Two hundred and ten completed questionnaires were analyzed. In our study all patients were type 2 diabetics. The prevalence of depression among the study participants according to BDI scale was 27.6%. The maximum number of patients (35.4%) were belonging to the range of the age group 51-60 (years). Female constituted of 65.7% of the study sample and 69% of which had BDI score more than or equal to 16, compared to males who had only 31%. However, the difference was not statistically significant (P value=0.54). Majority of the study sample, 82.9% were in the married category. The relationship between demographic and socioeconomic profile of the patients studied and BDI score is shown in [Tables 1] and [Table 2], respectively.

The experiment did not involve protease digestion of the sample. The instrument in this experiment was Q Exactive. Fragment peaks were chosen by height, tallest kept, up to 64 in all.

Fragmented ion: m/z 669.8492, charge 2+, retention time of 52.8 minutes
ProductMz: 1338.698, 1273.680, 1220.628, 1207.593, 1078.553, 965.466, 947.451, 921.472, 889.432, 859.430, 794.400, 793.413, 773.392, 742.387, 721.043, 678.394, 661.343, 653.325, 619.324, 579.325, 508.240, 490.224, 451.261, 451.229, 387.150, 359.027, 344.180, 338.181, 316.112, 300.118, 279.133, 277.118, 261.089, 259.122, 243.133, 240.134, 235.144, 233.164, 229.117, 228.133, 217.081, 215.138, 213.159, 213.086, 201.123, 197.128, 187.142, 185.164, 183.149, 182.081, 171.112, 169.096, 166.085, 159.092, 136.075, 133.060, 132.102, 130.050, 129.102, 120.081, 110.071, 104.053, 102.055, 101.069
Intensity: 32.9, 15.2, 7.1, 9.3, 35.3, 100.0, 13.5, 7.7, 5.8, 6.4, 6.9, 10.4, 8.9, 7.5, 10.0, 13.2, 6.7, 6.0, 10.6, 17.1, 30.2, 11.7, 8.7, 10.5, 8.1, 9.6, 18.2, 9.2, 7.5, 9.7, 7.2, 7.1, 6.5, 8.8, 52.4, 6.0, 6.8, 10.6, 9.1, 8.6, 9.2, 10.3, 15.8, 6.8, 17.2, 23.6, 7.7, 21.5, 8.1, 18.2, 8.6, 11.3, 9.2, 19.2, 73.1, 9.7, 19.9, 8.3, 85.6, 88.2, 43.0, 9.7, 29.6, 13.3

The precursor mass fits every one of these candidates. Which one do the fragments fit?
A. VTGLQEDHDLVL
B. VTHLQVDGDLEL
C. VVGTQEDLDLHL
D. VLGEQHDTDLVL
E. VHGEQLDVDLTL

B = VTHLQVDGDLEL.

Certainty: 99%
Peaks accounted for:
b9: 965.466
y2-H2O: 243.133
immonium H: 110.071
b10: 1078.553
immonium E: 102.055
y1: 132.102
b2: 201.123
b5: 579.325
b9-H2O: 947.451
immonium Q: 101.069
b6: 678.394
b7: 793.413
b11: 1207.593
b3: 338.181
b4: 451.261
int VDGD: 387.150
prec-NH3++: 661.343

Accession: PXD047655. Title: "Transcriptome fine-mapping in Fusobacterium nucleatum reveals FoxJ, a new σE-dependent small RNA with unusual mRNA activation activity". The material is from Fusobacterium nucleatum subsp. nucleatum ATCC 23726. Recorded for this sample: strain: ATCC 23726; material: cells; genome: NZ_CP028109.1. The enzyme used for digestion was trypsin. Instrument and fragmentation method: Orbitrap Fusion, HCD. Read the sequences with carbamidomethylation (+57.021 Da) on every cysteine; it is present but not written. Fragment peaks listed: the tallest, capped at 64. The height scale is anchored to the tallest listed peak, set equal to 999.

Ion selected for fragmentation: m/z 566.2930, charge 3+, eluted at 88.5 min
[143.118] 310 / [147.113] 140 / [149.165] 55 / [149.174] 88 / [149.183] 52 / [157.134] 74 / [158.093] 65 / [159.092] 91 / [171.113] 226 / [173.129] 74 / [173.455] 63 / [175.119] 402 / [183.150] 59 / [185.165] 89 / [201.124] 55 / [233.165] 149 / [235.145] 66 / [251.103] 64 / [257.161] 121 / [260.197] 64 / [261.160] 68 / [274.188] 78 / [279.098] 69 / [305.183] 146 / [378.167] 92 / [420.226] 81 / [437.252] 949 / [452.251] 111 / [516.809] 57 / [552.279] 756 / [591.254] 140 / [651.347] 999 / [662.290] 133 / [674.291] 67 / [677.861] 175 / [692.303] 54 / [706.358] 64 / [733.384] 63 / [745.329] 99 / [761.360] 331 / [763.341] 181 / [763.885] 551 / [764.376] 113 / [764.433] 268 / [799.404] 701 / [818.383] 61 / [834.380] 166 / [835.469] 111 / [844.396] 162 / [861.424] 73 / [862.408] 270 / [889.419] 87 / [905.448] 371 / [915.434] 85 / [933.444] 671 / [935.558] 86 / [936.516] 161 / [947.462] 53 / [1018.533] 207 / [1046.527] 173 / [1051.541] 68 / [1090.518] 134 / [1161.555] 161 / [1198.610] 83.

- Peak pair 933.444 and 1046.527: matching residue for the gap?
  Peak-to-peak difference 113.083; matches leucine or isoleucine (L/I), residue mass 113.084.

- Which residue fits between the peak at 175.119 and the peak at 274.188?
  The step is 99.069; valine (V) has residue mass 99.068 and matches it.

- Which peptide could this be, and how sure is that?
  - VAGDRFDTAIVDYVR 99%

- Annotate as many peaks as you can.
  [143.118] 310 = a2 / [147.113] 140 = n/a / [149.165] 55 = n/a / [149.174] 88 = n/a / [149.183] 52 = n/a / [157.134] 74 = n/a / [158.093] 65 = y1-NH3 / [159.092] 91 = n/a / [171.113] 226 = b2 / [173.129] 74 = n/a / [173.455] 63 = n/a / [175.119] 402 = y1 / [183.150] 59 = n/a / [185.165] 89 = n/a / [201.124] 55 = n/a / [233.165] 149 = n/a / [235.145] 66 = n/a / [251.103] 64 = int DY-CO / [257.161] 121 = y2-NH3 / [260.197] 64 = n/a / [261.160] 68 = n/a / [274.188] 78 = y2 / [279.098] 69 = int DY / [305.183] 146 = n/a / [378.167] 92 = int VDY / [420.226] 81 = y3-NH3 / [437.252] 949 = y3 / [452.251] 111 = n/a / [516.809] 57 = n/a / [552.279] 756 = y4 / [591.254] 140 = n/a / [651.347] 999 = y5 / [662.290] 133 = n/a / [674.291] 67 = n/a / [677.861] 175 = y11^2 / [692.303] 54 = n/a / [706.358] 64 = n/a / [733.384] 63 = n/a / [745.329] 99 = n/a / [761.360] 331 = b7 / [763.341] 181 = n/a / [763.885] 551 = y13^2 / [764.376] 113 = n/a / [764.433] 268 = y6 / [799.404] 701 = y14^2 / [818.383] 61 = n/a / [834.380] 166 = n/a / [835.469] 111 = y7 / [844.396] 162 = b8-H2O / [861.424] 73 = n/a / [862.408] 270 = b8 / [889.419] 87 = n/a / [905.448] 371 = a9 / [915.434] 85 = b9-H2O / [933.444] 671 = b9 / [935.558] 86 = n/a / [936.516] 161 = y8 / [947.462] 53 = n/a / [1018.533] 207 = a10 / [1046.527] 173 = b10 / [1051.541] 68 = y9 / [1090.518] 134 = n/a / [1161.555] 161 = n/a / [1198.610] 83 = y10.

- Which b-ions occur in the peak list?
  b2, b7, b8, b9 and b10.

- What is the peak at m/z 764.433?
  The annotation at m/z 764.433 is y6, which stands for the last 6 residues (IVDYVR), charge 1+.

[Table 2] shows the relationship between sociomedical factors and BDI score. The majority of our study population (55.2%) were illiterate. Among the study group 65.5% were suffering from depression, in those patients who had diabetes for more than a year which was statistically significant (P value=0.001).
Table 1: Demographic characteristics of the study population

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Table 2: Relationship between socio-medical factors and BDI score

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The study group who were taking combination of drugs for treatment of diabetes were 55.2% who scored more than or equal to 16 in BDI, which was statistically significant (P value=0.001).

However, the occupational status and activity level of the study group were compared with the BDI score was found to be not significant statistically.